How to hire your employer

18. October 2016

Published on October 12, 2016

Featured in: Big Ideas & Innovation, Careers: The Next Level, Editor’s Picks, Entrepreneurship, LinkedIn

, Professor at Harvard Business School

My new book, Competing Against Luck: The Story of Innovation and Customer Choice, debuted this past week, but it’s work that’s been nearly two decades in the making. For years my research has focused on understanding why good companies so often fail, a quest that led me to write The Innovator’s Dilemma years ago. But as I tried to answer that question, a new and pressing one emerged: how can companies know how to grow? The answer, I believe, lies in getting at the causal mechanism of customer choice – knowing why consumers make the choices they do to pick one product or service over another. To understand this, I’ve come to the conclusion that there is a critical question to ask: “What job did you hire that product to do?”

For me, this is a neat idea. When we buy a product, we are essentially ‘hiring’ it to get a job done. If it does the job well, when we are confronted with the same job, we hire that same product again. And if the product does a crummy job, we ‘fire’ it and look around for something else we might hire to solve the problem. Every day stuff happens to all of us. Jobs arise in our lives that we need to get done. When we realize we have a job to do, we reach out and pull something into our lives to get the job done. When we ‘hire’ something to get a job done, we’re striving to make progress where we’ve been struggling. Jobs are not just functional – getting something done. They have critical social and emotional dimensions, too. Framing the question in this way has been a key to growth for companies as diverse as Intuit’s TurboTax, Khan Academy, and BuzzFeed. Read the rest of this entry »

The eight essentials of innovation

19. February 2016

By Marc de Jong, Nathan Marston, and Erik Roth, McKinsey Quarterly April 2015

Strategic and organizational factors are what separate successful big-company innovators from the rest of the field.

It’s no secret: innovation is difficult for well-established companies. By and large, they are better executors than innovators, and most succeed less through game-changing creativity than by optimizing their existing businesses.

In this engaging presentation, McKinsey principal Nathan Marston explains why innovation is increasingly important to driving corporate growth and brings to life the eight essentials of innovation performance.

Yet hard as it is for such organizations to innovate, large ones as diverse as Alcoa, the Discovery Group, and NASA’s Ames Research Center are actually doing so. What can other companies learn from their approaches and attributes? That question formed the core of a multiyear study comprising in-depth interviews, workshops, and surveys of more than 2,500 executives in over 300 companies, including both performance leaders and laggards, in a broad set of industries and countries (Exhibit 1). What we found were a set of eight essential attributes that are present, either in part or in full, at every big company that’s a high performer in product, process, or business-model innovation.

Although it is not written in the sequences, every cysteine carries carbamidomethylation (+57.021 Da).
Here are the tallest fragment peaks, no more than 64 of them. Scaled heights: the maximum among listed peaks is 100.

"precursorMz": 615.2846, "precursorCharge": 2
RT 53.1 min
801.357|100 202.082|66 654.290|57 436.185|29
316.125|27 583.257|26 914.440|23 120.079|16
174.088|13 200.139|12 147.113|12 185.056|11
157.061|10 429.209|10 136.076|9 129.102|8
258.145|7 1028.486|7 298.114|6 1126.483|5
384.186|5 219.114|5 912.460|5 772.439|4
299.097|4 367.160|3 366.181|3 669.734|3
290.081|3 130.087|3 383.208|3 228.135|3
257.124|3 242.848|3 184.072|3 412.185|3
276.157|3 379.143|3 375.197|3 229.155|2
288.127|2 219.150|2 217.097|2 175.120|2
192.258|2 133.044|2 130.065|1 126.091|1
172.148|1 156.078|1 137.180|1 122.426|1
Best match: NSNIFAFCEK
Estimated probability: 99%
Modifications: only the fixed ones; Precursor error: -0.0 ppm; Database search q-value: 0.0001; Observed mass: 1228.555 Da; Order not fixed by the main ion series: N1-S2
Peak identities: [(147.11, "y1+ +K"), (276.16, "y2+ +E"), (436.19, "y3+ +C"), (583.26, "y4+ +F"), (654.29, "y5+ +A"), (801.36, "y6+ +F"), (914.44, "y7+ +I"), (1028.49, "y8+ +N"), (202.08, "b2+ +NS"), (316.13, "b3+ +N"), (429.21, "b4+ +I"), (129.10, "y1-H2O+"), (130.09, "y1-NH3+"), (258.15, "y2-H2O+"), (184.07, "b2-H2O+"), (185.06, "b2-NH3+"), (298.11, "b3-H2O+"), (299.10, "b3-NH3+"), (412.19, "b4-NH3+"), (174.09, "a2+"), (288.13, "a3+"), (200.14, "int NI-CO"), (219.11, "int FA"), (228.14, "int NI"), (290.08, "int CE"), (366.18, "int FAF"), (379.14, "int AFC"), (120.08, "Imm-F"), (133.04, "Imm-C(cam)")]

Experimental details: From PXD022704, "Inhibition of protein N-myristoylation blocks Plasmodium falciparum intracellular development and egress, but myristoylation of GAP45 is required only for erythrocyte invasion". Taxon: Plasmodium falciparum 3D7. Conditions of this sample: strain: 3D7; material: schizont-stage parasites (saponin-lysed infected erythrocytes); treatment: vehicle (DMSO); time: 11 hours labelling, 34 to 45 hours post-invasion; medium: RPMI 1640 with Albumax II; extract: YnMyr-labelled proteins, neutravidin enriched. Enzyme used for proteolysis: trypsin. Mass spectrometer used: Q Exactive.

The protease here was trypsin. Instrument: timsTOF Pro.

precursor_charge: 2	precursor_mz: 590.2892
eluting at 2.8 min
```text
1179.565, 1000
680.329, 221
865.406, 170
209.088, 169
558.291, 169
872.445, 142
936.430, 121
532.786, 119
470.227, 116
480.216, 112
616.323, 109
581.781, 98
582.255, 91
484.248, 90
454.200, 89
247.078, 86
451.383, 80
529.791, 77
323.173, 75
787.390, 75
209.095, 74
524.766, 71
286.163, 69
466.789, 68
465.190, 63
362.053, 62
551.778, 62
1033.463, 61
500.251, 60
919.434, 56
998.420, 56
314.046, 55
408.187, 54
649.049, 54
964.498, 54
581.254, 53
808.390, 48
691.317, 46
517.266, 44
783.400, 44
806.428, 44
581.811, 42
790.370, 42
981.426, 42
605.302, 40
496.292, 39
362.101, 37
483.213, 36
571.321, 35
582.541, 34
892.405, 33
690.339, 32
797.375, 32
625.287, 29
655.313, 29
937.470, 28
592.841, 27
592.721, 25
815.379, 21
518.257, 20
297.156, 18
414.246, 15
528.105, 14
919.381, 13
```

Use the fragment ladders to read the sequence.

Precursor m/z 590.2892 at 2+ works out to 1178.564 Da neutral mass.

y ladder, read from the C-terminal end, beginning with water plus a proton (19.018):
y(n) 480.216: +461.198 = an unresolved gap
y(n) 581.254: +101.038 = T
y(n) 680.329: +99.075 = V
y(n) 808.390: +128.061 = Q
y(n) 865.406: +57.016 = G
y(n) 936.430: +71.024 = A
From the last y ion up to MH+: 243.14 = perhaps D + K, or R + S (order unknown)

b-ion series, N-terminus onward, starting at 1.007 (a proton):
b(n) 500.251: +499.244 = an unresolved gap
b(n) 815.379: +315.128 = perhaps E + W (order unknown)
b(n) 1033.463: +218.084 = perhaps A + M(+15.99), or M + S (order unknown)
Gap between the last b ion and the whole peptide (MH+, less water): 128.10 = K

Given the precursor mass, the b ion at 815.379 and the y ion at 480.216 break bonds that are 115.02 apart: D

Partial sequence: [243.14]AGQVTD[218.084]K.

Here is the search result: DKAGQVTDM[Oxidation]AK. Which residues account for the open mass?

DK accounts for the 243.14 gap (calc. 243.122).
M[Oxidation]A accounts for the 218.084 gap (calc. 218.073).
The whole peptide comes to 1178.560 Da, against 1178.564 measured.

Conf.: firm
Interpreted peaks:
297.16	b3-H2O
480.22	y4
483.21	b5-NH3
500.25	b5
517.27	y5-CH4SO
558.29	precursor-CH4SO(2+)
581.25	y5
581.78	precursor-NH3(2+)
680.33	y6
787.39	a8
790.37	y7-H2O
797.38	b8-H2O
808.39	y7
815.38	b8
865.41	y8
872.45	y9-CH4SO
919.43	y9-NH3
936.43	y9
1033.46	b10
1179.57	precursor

Since innovation is a complex, company-wide endeavor, it requires a set of crosscutting practices and processes to structure, organize, and encourage it. Taken together, the essentials described in this article constitute just such an operating system, as seen in Exhibit 2. These often overlapping, iterative, and nonsequential practices resist systematic categorization but can nonetheless be thought of in two groups. The first four, which are strategic and creative in nature, help set and prioritize the terms and conditions under which innovation is more likely to thrive. The next four essentials deal with how to deliver and organize for innovation repeatedly over time and with enough value to contribute meaningfully to overall performance. Read the rest of this entry »

The Embarrassing, Destructive Fight over Biotech’s Big Breakthrough

5. February 2016

Date: 05-02-2016
Source: Scientific American

The gene-editing technology known as CRISPR has spawned an increasingly unseemly brawl over who will reap the rewards
A defining moment in modern biology occurred on July 24, 1978, when biotechnology pioneer Robert Swanson, who had recently co-founded Genentech, brought two young scientists to dinner with Thomas Perkins, the legendary venture capitalist. As they stood outside Perkins’s magnificent mansion in Marin County, with its swimming pool and garden and a view of the Golden Gate Bridge, Swanson turned to his two young colleagues and said, “This is what we’re all working for.”
That scene came to mind as I sorted through the tawdry verbal wreckage on social media and in print of the “debate” over CRISPR, the revolutionary new gene-editing technology. The current brouhaha, triggered by Eric Lander’s now-infamous essay in Cell called “The Heroes of CRISPR,”  is the most entertaining food fight in science in years.

The stakes are exceedingly high. CRISPR is the most important new technology to hit biology since recombinant DNA, which launched Genentech, made Swanson, along with his colleagues and investors, rich and brought molecular biology, long the province of academia, into the realm of celebrity and big money. In this context, the Cell essay has huge patent and prize implications. Lander has been accused of writing an incomplete and inaccurate history of the CRISPR story, burnishing the patent claims of the Broad Institute in Cambridge, Mass., (he is its director) and minimizing the contributions of rival scientists. A blogger has referred to him as “an evil genius at the height of his craft.” And George Church, a colleague at the Broad Institute, likens Lander to a figure out of a Greek tragedy. “The only person that could hurt him was himself,” he says. “He was invulnerable to anybody else’s sword.” And you thought scientists couldn’t talk smack. Read the rest of this entry »